“Is there anyway you can prove it. I mean, I saw a few roadside dead deer on my way here along the state highway near your house.”
“Michael, what are you implying?”
“Look Dad, we have a few hours to wait for Thanksgiving dinner. Why not test your eye removal technique on a roadkill deer? You said you have one of those Ranger boot knives from your Navy service.”
Norman and Michael left the family’s busy feast preparation and drove the speed limit on the Interstate highway. They spotted a fallen deer a few feet from the breakdown lane only five miles from their house. Norman pulled his SUV to the breakdown lane and they examined the deer.”
Michael spoke first, “Not this one, Dad. It must have died a few days ago. The eyes look sunken and rotted. The flies are having a feast.”
They cruised a few more miles before they came upon a large blood stain leading to another roadkill. Norman examined the corpse, “This one looks like it happened a few hours ago. The head and eyes are still well preserved.”
Michael smiled, “Yeah, and no flies yet. Okay, you do the right eye first and I have the second one. Let’s see if this is as easy as you say in the book.”
Norman put on a pair of disposable rubber gloves and unsheathed the double-edge boot knife.
“Wow Dad, the knife looks like it means business.”
“It’s razor sharp. Be careful when it’s your turn.” Norman positioned the head with both hands on the antlers. He first inserted the blade point under the eye starting at the bone above the cheek. Back-and-forth motions cut the ligaments and eye muscle. Next he pictured the eye like the face of a clock. At 4-o’clock, then 2, 12, 11 and 8 and he was done with the rest of the eye muscles. Once around clockwise made the eyeball loose. Now, the blade goes under the eye and advances about 3-inches touching bone. The optic nerve is just above the tip. One push until he felt a ‘PoP’.” Norman stepped back and put a gloved finger under the eye at the 6-o’clock position where the blade had been. The eye came out intact with it’s trailed eye muscles and white optic nerve tail.”
“Damn, Dad, your dead on in your book.” Michael put on his rubber gloves and began his cadaveric surgery.
Both Norman and Michael were unaware that a pickup truck had pulled off the highway and parked two car lengths behind their SUV. A burly man in a red-and-black checkered winter coat and pulled down orange toque came up to them just as Michael had cut the optic nerve.”
The man coughed to get their attention. Norman turned around. The man looked at the deer and clotted blood pooled around it’s rear quarters. “Is this a fresh kill?” He looked closer at the deer. “That’s a lot of good meat. I know you got to him first, but if your not going to take him, I’d like to get butcherin’ him before the end of the day.”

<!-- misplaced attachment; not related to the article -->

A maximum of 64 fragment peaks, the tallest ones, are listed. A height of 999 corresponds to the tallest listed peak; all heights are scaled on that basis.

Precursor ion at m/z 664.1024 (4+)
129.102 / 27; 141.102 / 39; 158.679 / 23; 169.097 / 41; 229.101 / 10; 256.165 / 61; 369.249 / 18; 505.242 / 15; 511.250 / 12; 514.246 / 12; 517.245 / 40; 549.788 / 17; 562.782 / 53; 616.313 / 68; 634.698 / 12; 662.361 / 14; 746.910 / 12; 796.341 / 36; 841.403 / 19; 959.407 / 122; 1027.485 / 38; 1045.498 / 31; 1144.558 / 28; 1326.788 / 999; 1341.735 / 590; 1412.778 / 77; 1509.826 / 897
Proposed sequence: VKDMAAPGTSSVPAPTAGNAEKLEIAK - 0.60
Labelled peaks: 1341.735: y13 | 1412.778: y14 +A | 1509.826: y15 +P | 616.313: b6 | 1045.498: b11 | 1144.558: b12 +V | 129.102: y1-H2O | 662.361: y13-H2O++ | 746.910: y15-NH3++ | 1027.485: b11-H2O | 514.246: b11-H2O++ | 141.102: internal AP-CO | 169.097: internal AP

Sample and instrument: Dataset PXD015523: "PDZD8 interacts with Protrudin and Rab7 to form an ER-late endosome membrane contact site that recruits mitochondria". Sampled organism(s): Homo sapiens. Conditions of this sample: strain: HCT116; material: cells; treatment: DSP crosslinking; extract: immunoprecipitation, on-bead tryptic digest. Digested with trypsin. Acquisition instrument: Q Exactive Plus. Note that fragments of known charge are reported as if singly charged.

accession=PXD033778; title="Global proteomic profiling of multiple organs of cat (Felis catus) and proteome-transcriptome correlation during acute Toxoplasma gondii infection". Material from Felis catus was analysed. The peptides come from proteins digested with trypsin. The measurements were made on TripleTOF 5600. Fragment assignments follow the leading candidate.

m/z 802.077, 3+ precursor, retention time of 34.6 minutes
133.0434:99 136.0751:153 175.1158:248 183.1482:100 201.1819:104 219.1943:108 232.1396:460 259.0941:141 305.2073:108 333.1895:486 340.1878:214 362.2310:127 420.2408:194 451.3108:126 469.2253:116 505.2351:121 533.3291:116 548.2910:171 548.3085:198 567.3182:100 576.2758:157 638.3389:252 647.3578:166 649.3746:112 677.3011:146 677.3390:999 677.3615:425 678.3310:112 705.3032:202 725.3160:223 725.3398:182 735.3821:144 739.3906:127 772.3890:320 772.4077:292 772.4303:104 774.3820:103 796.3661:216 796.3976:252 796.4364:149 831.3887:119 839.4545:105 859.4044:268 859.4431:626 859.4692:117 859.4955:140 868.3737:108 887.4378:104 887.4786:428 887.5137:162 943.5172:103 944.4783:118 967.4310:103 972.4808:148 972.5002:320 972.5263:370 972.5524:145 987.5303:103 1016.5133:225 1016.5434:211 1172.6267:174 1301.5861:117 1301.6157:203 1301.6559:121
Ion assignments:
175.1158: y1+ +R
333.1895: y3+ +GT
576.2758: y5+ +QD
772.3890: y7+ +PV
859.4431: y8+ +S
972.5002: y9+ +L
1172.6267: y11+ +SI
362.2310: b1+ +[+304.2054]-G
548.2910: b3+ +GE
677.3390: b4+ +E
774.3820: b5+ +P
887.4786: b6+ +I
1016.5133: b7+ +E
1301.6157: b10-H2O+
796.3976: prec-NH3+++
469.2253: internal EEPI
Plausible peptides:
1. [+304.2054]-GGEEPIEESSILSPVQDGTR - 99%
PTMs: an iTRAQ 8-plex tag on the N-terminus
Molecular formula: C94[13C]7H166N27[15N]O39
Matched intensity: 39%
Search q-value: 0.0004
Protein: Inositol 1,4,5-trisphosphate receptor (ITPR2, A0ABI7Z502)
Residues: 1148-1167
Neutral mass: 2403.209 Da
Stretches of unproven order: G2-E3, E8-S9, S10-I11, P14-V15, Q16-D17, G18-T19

Michael ignored the man and popped out the deer’s eye. He looked at his father. “You know, I can believe a guy could cut the eyes out from over 20-people this way.”
The checkered coat man stopped his further examination of the deer carcass. “What? Human eyes?”
Michael smiled and held up his deer eye by the optic nerve stem. “You want the deer, you can have him. We just want the eyes.”
Norman nudged Michael to stand up. He placed the eyes, the rubber gloves, and the wiped re-sheathed boot knife in a plastic bag. “Have a Happy Thanksgiving, Sir.”
The man ran to his pickup and left with his rear wheels churning up the wet ground as he left the breakdown pavement. The wheels were still spinning when his truck entered the highway leaving a trail and smell of blue tire smoke.”
Once in the car Michael started laughing, “Dad, I don’t think that guy ever read The Eyeman.”
“My thoughts, Michael, are different. The poor guy is either running scared or heading for the State Police Station twenty miles ahead. We better beat it home.”
“What do we tell mom and the family…about were we’ve been?
“First, we stop at the Seven Eleven Store and buy some snacks. We can toss the eyes in the outside trash bag there. When we get home, we tell them the truth, which they won’t believe. They’ll make disgusted faces, then laugh and ask where we really went.”
Michael smiled, “Yeah, they’ll believe the Seven Eleven story.”
Norman smiled at his recall of that Thanksgiving Day. Not so much for what they did but that the family reacted exactly as he expected.
Norman’s purpose for writing the book was to reveal how war can affect the front line soldier. It’s not uncommon for some war returnees to be unable to turn off their combat mode. Marco was real. His book was merely a writer’s projection as to what might have happened to him. In Norman’s writer’s mind, Marco became a serial killer targeting only Asians. He had only one chilling thought, “I wonder how many will believe The Eyeman story is based on a real mentally impaired soldier.”
Peter Glassman is a retired physician living in Texas, who devotes his time to writing novels and memoir-based fiction. He is the author of 14 novels including the medical thrillers Cotter; The Helios RainWho Will Weep for Me. Some of his short stories were written for presentation at the San Antonio Writers Group Meetup. You can read more about him and his books here.